Well, I've decided I need to tell someone abuot the frustrations I've
had trying to get UML networking with the host machine - so here it
is. Feel free to skip this message if you don't want to listen to a
Well - I decided that since I had much of a debian archive on my box,
including the install files, and the 2.4.2 kernel sources, that I
would do-it-myself rather than download precompiled images/kernels.
Anyway, I like to do stuff like this myself so I know exactly what
goes in and how to do it. What a mistake!
(BTW, I have played wih UML before on other machines and got it
working to a greater or lesser degree)
My reason for using UML impacts on how I decided to do things, so I'll
describe it here. I'm running a Debian Potato (stable) box here, but
I would also like to play with Woody (testing) and perhaps Sid
(unstable). I'm doing some development of packages which will be
installed on other stable systems, so I don't want to upgrade my main
box to testing; otherwise they will depend on libraries from testing.
However, I've reached a state where I need tools from a testing system -
even though the target systems are still stable systems.
So UML is the perfect answer - at least I thought so. I would upgrade
my box to testing and have a stable UML with a compiler etc. I could
also have another UML running unstable just to play with. I decided
to have my stable sytem root filesystem on a disk partition rather
than in a file, so that in the unlikely event that my main system
becomes unusable for whatever reason, I can boot the system from the
I downloaded the UML kernel patch, compiled an appropriate kernel and
tried to run the debian installer in UML. The installer failed -
trying to detect the root filesystem, as I think others have noted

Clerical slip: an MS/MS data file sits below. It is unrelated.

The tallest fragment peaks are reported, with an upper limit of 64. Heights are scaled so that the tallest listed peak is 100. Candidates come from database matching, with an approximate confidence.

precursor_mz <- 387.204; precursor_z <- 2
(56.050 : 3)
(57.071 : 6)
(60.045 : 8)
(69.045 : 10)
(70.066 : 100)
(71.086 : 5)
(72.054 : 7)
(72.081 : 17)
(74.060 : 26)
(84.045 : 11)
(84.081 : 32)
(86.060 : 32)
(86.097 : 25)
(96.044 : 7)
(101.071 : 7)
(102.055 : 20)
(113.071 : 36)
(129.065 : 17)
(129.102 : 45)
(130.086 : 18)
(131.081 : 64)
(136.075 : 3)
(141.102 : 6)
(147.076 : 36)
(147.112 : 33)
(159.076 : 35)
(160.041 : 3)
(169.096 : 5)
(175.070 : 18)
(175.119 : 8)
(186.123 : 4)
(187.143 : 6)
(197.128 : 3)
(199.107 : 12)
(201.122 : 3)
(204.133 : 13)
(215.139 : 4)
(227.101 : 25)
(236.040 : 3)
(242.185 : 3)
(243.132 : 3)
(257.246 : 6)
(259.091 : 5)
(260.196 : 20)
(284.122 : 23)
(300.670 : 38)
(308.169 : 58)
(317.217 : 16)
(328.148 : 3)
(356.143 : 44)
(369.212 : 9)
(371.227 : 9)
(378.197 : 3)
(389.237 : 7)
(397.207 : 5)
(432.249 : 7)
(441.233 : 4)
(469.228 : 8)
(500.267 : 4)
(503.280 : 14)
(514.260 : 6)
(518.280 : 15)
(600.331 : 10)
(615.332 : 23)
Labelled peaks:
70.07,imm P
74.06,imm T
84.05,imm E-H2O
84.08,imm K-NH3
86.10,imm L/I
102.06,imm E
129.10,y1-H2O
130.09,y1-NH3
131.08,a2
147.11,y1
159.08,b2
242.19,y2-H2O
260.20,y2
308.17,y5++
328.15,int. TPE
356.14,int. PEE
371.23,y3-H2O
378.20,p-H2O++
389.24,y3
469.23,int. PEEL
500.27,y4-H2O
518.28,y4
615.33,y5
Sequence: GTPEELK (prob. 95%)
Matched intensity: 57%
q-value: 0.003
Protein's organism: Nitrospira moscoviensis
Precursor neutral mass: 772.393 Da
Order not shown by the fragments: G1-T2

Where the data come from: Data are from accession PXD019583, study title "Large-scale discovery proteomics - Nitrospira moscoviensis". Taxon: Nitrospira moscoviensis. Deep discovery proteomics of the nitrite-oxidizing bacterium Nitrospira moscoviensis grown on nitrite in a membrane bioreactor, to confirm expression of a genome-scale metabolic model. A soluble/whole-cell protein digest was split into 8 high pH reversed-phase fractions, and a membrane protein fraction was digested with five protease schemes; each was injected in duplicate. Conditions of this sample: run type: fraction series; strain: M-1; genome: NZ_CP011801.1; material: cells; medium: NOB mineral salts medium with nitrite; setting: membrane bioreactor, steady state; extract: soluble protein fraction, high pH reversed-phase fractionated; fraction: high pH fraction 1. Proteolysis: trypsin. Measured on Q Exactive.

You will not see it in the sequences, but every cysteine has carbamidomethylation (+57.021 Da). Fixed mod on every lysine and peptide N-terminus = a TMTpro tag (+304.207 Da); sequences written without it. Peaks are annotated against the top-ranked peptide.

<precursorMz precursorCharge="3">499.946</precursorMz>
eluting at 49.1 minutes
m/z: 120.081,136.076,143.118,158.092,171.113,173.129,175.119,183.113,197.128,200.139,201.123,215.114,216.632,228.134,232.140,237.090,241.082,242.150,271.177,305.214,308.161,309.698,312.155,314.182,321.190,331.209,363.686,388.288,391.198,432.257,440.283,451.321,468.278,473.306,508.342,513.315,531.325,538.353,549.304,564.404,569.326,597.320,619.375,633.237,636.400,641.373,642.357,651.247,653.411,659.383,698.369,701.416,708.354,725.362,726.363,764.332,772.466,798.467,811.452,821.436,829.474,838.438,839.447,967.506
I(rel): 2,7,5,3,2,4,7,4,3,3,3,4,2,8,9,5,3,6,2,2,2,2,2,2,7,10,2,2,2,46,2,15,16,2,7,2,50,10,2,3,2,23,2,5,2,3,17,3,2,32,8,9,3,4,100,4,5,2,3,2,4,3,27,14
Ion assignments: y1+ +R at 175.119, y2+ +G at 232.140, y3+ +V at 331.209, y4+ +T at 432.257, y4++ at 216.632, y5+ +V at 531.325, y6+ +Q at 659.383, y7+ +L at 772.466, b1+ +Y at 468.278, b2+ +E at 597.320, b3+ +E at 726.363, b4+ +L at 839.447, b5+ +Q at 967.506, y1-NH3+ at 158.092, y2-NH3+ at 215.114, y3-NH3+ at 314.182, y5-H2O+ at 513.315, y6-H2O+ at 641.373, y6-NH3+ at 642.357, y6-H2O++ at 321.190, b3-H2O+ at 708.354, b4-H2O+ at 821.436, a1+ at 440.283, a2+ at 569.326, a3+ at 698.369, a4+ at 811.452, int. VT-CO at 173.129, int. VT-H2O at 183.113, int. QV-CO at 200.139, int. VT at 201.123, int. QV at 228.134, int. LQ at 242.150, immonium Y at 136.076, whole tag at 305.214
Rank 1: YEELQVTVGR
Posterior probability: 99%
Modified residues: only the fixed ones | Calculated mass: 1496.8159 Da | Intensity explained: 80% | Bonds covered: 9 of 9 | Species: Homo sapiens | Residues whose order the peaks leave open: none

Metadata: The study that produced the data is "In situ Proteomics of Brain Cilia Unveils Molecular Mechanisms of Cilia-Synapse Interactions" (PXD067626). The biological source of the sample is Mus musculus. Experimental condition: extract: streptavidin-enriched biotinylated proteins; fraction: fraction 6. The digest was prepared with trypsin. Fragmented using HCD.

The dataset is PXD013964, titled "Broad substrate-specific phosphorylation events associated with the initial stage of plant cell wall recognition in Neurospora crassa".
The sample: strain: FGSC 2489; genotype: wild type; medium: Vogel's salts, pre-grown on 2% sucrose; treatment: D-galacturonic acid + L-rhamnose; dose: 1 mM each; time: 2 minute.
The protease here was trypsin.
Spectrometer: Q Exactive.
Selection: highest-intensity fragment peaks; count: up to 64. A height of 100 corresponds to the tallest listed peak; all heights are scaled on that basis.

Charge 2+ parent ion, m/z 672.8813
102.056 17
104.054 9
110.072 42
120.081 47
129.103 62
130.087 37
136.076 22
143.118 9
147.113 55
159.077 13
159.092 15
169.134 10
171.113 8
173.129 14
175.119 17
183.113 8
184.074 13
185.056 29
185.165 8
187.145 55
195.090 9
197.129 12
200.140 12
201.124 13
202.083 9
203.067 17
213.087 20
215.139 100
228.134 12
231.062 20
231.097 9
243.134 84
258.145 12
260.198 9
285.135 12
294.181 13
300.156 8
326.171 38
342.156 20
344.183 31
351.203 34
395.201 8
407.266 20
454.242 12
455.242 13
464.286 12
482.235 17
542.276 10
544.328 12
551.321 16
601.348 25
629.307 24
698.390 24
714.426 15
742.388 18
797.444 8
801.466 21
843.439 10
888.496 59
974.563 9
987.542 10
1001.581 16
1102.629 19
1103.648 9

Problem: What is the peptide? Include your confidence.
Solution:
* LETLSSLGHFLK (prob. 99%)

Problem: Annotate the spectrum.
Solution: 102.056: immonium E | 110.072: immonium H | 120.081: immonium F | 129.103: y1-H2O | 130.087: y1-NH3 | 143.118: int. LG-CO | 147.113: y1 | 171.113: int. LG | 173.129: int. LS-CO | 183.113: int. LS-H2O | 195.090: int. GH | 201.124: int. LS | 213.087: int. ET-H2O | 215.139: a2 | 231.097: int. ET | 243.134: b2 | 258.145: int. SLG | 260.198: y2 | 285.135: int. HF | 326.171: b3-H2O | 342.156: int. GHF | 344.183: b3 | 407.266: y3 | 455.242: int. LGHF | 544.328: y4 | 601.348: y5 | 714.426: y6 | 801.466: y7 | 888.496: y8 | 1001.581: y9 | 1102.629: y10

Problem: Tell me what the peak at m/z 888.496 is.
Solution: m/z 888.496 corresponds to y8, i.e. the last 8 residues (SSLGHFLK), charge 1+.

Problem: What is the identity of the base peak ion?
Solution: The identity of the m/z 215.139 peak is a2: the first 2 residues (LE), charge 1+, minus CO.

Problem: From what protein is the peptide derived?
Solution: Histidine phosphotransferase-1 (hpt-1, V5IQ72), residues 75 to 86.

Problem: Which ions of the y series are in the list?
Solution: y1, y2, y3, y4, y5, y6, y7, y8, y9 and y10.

here. No problem, I just rebooted and continued the install using a
normal kernel on the new partition. Once the install was completed, I
rebooted to my main system and booted the UML kernel using the new
partition and it worked - great.
The only problem (from memory) was that fsck was reporting a zero size
on the ubd0 device (mapped thru to /dev/hda5), conflicting with the
superblock, which had the real size. So I took out the fsck on
Now to set up networking - after reading the networking page,
searching the download site (no networking tools) and the mailling
list - I decided that the networking code must be in a state of flux.
At least, the documentation on the site is out of date. I discovered
a recent message in this list that describes the "new" way of doing
things, and set about trying to use that.
I have no previous experience with bridging, but I downloaded and
compiled the bridging utils and read the HOWTO/FAQ. I also downloaded
the persistent TAP/TUN patch and recompiled my host kernel (was 2.4.1,
upgraded to 2.4.2 in the process).
I also downloaded two patches suggested for the UML kernel
(uml2.4.2-irqfix-1.diff and umlnetfast2.4.2-3.diff).
I set up a persistant TAP device (I gather it needs to be called
umlhostname.eth0) and added it to a bridge on the host machine. I
gave the bridge an IP number (I want communication between the host
and uml). I booted the uml and assigned an ip number to eth0. AFAIK I
have done everything reqired to attain communication between host and
UML - but it doesn't work.
So, some questions would be:
1. Should I just give up and go back to an older filesystem with the
older network tools?
2. How do I debug the networking stuff? (Actually, I haven't run
tcpdump at either end yet, maybee I should try that)
3. What should I answer to the various network device options in the
UML kernel config (esp "use fast protocol") - does it matter?
4. What is the arping command? It is refered to in an RH setup script
patch referenced on the list.
5. When will up to date network tools/docs be available, are the old
tools that appear in the prebuilt filesystems still available
Of course I could answer some of these questions myself with a little
further research, but this is where I'm at right now. A little
frustrated and confused and a good number of hours down the drain